Politics of health care 'reform' can make you sick
By Sister Mary Ann
have urged the government to reform our ailing health care system for decades. To do this, the House and Senate have now passed bills with this aim, bills that must be reconciled into one final bill. But the present state of affairs is enough to make you sick. The gamesmanship in Congress relates more to politics than health and has created serious problems. Despite the bishops' desire for health care reform, the proposed bills could turn the bishops from allies into opponents. So far, health care reform it is not.
# 1. Paying for abortion. The bishops have argued
for an "abortion neutral" bill, so that no one can use health care
reform to put money into elective abortions. The bishops appreciate the Hyde
Amendment on abortion funding, which precludes using federal dollars for
elective abortions or health plans that cover such abortions; they want similar
language in health care reform legislation. Hyde, which passed first in 1976,
tries to ensure what is becoming more and more understood in
Problem # 2. Conscience rights. Under both the House and Senate bills, employers such as the Church, may be forced to provide for services that directly violate their teachings. There is no way that the church should be required, within its own house, to purchase insurance plans that include procedures the Church opposes. Similarly, health care facilities and health care personnel have the right to operate according to their value systems. Among other things, the final bill needs language like that found in the Weldon Amendment, passed in 2004, that prevents federal and state governments from discriminating against hospitals, physicians and nurses that do not perform, refer for, or pay for abortions. Health care facilities and health care personnel have the right to operate according to a value system honoring each human life.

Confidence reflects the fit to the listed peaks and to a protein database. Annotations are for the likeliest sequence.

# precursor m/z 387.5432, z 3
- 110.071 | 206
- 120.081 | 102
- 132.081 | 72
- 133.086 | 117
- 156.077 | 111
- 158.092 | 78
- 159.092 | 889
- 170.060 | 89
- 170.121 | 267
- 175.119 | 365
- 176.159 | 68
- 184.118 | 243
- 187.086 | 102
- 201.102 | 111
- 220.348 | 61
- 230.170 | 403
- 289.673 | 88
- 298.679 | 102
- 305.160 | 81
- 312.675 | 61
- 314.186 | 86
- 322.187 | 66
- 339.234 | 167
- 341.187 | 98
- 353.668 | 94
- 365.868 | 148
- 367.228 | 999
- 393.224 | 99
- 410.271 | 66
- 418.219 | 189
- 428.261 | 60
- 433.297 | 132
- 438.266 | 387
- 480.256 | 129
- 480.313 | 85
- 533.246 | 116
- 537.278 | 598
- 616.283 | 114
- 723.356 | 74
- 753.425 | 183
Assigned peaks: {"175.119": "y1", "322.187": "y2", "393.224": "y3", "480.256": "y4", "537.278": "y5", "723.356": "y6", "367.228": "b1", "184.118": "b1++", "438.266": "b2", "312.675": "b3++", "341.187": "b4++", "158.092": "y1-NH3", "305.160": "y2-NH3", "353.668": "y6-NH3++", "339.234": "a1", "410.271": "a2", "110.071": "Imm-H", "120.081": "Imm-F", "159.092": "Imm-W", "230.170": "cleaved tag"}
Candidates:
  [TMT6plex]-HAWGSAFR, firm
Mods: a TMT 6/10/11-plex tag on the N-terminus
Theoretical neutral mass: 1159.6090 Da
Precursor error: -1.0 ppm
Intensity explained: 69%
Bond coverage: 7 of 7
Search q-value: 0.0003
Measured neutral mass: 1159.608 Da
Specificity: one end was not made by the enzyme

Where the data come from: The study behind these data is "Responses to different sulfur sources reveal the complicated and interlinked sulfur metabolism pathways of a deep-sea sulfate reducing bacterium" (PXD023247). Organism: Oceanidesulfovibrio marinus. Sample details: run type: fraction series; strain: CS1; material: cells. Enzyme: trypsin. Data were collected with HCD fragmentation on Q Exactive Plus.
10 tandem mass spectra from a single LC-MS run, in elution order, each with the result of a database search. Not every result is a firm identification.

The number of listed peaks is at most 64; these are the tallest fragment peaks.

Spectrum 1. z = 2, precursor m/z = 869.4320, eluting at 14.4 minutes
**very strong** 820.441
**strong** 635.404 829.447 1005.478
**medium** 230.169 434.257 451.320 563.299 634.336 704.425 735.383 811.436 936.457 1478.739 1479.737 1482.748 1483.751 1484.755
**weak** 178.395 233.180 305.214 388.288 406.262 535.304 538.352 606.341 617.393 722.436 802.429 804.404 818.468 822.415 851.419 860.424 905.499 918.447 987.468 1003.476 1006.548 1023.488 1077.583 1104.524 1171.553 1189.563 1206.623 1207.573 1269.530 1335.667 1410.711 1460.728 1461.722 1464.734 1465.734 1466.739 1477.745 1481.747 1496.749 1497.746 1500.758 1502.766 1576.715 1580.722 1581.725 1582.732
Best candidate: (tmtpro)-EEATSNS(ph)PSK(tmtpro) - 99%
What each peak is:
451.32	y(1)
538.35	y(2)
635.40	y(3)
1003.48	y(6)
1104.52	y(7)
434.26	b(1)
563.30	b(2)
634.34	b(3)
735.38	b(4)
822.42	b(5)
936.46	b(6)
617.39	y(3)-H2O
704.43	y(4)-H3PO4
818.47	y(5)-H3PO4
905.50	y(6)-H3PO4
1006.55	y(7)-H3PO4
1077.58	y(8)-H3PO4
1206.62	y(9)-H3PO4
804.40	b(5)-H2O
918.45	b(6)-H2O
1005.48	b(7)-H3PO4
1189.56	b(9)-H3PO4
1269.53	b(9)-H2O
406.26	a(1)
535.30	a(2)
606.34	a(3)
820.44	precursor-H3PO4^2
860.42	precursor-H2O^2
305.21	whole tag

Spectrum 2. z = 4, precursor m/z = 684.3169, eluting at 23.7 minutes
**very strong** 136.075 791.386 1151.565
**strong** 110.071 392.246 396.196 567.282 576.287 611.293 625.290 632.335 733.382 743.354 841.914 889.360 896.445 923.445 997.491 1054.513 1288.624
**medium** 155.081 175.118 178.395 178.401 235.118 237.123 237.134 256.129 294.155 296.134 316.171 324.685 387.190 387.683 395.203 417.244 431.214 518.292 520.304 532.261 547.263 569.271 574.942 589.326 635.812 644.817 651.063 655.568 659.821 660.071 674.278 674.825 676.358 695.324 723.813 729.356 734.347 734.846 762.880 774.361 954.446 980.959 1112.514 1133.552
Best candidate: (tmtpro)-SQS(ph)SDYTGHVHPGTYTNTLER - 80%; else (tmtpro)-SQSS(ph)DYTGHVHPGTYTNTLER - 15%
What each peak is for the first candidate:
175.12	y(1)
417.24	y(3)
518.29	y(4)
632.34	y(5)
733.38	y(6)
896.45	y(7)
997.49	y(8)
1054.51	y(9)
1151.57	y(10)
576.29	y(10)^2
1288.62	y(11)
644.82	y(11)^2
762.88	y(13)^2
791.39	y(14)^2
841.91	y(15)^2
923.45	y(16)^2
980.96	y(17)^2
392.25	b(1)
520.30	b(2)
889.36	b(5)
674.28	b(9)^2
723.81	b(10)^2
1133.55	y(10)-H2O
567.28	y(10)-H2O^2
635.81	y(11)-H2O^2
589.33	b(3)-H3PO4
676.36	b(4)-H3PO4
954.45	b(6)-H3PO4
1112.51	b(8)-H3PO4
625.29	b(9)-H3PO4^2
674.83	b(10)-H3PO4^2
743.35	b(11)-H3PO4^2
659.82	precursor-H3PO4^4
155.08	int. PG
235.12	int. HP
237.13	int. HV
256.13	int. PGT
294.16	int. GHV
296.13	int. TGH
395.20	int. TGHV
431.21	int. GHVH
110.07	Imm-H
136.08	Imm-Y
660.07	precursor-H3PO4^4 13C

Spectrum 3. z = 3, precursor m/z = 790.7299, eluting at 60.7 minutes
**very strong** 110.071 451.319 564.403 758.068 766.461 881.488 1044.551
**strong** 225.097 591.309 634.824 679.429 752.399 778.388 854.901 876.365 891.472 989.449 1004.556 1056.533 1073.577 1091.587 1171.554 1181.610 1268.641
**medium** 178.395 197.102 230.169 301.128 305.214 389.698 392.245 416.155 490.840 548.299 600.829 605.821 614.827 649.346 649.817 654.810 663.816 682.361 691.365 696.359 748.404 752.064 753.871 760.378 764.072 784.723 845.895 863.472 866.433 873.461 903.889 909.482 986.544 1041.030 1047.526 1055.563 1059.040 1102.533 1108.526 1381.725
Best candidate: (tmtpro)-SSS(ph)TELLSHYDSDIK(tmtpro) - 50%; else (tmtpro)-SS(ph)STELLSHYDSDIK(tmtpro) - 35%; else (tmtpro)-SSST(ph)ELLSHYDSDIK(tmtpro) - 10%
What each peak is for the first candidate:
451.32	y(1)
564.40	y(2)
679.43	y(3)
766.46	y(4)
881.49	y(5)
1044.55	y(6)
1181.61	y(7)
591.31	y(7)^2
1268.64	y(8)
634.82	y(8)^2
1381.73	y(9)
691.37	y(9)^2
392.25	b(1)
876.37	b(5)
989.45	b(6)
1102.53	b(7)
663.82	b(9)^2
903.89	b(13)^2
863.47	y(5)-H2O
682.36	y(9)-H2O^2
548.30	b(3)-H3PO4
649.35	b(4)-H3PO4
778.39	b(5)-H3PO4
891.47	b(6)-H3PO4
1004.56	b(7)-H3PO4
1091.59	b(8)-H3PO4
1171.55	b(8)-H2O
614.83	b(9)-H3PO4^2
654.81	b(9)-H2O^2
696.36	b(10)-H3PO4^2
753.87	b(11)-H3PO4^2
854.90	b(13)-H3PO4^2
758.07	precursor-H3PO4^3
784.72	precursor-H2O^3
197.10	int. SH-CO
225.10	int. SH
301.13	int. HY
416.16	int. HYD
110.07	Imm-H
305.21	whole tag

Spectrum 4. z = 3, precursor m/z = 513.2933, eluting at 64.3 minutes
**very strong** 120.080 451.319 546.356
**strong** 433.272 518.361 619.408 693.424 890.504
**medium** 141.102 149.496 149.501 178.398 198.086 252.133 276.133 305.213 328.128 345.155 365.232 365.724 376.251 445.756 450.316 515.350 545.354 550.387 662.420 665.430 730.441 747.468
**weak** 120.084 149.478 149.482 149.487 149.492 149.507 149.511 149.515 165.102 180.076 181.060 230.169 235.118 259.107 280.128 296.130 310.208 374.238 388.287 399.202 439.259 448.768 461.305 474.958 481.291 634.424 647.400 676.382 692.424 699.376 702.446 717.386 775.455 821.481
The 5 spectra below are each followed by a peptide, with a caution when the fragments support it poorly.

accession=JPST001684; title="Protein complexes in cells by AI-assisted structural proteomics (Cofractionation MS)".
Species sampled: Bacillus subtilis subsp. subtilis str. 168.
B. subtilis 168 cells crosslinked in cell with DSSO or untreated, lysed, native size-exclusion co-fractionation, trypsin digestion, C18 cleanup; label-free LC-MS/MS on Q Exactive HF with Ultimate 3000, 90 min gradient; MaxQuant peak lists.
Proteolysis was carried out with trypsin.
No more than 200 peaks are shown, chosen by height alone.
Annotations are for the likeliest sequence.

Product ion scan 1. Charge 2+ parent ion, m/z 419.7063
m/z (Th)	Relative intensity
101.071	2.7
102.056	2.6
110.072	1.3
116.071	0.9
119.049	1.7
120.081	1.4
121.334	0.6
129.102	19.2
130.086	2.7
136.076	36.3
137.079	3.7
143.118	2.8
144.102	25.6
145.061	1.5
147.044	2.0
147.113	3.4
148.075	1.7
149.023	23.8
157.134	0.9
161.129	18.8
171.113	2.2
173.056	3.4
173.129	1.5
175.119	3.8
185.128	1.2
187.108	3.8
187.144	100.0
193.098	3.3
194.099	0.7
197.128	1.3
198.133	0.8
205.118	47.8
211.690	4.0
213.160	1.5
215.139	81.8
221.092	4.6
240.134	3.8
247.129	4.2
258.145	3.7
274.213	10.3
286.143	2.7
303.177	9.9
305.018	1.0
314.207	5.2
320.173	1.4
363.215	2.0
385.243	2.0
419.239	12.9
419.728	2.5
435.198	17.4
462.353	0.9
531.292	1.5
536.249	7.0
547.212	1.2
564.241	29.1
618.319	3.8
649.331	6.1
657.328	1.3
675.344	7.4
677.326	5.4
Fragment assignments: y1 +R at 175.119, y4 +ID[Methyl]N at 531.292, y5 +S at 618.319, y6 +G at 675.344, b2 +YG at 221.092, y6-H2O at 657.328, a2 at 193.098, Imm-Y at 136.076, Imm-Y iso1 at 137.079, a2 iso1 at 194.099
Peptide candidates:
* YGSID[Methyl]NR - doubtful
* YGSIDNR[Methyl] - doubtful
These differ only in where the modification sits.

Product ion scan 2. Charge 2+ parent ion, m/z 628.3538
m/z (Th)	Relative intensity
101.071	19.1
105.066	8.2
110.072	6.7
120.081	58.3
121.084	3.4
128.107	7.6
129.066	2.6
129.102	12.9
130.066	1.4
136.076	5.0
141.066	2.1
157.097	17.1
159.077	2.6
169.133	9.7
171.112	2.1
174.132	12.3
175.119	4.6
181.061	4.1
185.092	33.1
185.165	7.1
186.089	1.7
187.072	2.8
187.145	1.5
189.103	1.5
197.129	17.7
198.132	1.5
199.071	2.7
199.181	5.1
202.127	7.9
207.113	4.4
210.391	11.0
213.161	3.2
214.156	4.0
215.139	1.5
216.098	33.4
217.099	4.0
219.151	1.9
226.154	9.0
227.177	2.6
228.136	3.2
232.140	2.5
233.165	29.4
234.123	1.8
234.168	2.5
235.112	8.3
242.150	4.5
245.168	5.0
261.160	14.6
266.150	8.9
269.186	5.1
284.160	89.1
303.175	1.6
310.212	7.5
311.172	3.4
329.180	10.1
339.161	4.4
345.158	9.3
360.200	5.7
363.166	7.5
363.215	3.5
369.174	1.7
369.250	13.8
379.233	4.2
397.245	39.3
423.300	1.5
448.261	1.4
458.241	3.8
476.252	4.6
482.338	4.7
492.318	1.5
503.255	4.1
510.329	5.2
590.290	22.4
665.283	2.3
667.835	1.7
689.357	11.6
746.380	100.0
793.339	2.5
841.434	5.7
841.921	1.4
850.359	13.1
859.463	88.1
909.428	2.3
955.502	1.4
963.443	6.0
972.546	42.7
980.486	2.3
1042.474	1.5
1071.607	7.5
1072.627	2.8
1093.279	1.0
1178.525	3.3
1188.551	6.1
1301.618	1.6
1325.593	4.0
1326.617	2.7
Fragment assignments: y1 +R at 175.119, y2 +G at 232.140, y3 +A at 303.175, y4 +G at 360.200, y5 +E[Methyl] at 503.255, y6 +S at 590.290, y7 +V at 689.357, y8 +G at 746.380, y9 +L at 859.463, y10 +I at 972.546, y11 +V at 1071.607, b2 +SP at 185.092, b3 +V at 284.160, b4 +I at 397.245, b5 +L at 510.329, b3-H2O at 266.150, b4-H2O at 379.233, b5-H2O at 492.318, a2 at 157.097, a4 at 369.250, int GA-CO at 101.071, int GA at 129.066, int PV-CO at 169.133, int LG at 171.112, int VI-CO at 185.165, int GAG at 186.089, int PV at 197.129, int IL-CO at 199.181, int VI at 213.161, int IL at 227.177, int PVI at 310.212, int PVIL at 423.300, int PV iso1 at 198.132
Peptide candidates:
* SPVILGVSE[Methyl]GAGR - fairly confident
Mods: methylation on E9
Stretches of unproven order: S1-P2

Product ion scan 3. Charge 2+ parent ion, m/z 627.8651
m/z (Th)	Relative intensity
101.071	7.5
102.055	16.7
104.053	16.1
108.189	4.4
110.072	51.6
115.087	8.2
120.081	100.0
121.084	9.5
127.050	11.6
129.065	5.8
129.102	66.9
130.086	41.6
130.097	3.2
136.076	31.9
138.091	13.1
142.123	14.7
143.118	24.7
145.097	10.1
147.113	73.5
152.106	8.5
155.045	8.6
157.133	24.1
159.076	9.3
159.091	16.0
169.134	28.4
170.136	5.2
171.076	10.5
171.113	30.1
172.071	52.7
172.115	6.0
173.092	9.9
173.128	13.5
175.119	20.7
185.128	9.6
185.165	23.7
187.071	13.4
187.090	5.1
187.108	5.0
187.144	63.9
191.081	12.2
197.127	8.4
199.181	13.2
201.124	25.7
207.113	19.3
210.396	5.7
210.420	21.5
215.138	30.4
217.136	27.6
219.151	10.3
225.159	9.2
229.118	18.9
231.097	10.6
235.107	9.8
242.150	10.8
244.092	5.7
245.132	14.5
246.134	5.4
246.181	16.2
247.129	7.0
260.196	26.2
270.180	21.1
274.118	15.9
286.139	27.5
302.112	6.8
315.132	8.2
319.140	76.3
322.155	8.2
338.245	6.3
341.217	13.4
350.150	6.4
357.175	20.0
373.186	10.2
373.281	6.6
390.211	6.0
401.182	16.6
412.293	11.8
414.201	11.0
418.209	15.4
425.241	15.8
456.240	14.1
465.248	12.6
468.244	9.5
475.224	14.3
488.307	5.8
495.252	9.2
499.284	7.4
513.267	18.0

# 3. Basic fairness. Both House and Senate bills
leave in place a policy that prevents legal immigrants, that is, people who are
on the path to citizenship and pay taxes, from access to health services
available to other taxpayers. These are men and women who, though they can
fight in the Army, are still ineligible for Medicaid for the first five years
Problem # 4. Risk to overall health. The Senate bill does not allow undocumented persons to buy insurance with their own money. This position not only smacks of unfairness - if people want to buy insurance, why not let them? - it is bad economics. The more people in the insurance pool the better. The position also threatens the overall public health. Right now, many undocumented persons have to rely on the emergency room for basic medical care - the most expensive ordinary care there is - to deal with matters as simple and contagious as strep throat and tuberculosis. If as many as possible had access to decent health care, including care that prevents serious disease or treats it early, keeping the spread of disease in check would have a chance of becoming the rule.
Problem #5. Affordability. As written now, a family of four earning $29,500 would have to pay four percent of its income for health insurance premiums and would have inadequate protection on high deductibles and co-payments. That's almost $2,000 dollars a year. Out-of-pocket expenses on health care could be near twenty percent of their income. Look at the cost of food, housing, transportation, and clothing and do the math. It is heartless to force people to have to choose rent over health care or medical treatment over minimum financial solvency.
We need health care reform in
Sister Mary Ann Walsh is a Sister of Mercy of the Americas and director of Media Relations for the United States Conference of Catholic Bishops